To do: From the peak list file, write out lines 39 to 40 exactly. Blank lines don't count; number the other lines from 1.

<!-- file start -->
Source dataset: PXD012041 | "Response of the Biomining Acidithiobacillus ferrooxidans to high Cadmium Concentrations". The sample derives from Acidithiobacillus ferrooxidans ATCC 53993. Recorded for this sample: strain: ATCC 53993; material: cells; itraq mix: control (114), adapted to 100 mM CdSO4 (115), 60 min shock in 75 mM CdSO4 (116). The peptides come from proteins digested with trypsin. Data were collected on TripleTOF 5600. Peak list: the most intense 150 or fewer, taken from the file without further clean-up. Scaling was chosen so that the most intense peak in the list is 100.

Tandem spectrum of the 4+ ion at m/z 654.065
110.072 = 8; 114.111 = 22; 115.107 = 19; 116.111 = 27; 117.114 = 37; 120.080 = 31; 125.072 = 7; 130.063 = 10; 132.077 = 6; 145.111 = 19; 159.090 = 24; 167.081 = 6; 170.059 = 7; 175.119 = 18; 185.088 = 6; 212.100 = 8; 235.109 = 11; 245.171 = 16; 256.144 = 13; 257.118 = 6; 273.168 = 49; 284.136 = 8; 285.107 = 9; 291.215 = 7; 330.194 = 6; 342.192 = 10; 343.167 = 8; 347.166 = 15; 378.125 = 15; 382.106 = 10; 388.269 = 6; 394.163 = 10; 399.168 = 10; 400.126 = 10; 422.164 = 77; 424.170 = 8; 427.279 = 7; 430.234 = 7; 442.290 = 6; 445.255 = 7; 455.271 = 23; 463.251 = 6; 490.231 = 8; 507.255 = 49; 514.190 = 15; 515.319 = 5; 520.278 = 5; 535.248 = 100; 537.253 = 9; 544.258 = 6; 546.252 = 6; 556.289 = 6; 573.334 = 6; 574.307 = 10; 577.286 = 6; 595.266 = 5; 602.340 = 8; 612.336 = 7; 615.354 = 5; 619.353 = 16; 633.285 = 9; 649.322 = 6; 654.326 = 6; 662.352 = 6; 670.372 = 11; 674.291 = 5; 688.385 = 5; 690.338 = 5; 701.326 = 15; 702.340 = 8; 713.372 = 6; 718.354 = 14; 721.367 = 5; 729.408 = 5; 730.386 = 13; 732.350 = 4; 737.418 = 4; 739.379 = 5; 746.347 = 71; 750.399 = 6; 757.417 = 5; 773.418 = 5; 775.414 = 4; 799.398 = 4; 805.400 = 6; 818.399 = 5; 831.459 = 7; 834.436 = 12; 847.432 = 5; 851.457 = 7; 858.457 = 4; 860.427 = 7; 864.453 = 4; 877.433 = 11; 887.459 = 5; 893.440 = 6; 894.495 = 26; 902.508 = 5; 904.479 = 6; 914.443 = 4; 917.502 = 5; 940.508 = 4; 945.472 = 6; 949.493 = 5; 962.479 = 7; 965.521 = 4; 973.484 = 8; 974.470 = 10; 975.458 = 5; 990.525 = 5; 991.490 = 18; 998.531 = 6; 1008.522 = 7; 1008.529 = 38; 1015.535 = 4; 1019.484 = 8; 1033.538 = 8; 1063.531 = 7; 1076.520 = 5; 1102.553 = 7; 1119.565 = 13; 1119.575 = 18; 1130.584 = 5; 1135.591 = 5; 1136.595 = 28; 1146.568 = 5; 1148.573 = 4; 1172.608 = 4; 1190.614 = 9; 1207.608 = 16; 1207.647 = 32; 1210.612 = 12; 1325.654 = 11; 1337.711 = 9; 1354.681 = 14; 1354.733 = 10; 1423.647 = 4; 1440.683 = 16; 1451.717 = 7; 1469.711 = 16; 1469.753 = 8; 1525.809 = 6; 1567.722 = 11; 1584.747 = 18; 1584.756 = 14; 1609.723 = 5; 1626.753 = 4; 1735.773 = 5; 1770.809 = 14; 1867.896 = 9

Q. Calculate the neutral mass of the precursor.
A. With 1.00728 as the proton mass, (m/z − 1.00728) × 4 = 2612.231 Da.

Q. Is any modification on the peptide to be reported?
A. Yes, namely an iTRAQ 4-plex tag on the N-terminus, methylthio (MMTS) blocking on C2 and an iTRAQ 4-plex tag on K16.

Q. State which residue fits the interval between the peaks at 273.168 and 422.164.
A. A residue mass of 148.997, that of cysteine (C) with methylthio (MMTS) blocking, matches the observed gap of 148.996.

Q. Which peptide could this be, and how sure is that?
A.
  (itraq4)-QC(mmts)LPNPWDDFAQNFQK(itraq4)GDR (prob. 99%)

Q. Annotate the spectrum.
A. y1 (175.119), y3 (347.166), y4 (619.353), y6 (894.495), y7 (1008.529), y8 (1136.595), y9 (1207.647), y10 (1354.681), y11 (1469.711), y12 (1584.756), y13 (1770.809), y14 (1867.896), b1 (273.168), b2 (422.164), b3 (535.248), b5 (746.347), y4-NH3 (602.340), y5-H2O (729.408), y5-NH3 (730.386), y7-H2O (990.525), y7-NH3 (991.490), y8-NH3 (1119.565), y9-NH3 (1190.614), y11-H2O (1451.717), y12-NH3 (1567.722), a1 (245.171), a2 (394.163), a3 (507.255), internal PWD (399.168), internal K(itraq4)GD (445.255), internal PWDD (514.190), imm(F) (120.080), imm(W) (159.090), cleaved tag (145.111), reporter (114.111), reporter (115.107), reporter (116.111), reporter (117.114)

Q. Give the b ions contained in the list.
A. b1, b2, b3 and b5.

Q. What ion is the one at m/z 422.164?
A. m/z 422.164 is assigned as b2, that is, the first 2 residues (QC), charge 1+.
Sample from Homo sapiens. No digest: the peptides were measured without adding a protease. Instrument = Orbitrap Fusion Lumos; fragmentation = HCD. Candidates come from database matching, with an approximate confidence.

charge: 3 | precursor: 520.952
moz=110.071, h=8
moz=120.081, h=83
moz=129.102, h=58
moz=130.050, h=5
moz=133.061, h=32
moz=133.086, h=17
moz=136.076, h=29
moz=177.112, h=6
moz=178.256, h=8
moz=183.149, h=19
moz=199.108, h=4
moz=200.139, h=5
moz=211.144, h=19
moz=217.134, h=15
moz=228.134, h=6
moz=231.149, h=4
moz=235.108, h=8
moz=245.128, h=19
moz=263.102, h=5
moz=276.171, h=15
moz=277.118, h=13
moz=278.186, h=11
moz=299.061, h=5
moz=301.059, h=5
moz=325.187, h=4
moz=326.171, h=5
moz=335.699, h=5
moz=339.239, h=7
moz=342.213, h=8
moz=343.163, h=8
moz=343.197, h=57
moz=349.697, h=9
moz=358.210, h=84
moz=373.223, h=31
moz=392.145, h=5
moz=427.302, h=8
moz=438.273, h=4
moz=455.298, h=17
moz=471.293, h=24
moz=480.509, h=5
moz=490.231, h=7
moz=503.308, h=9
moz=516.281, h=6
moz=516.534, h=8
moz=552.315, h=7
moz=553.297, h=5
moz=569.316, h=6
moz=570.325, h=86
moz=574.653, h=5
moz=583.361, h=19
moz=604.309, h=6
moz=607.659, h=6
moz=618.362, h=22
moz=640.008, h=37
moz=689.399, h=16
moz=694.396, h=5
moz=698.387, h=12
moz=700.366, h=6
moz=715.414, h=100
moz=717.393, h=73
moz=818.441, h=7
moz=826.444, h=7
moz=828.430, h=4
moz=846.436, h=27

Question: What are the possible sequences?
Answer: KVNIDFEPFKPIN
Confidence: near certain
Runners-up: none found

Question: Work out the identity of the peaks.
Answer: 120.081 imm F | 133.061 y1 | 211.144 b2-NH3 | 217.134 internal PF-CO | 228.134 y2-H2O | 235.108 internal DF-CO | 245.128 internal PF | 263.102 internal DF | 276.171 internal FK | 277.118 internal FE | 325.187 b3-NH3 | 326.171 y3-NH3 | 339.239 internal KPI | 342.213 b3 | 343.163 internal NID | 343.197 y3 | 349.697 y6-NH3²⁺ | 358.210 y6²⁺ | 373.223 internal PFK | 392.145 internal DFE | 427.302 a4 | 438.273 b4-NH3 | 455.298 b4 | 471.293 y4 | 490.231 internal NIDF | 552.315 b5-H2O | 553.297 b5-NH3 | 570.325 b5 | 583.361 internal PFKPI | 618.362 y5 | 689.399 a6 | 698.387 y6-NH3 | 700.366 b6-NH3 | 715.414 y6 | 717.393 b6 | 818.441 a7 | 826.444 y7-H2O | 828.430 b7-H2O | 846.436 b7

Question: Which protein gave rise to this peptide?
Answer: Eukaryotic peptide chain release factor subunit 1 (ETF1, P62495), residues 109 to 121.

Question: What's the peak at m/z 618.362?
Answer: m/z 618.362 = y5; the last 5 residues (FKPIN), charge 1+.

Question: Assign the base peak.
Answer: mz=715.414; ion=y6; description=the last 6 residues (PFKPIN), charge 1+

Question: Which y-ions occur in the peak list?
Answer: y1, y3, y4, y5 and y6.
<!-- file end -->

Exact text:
moz=263.102, h=5
moz=276.171, h=15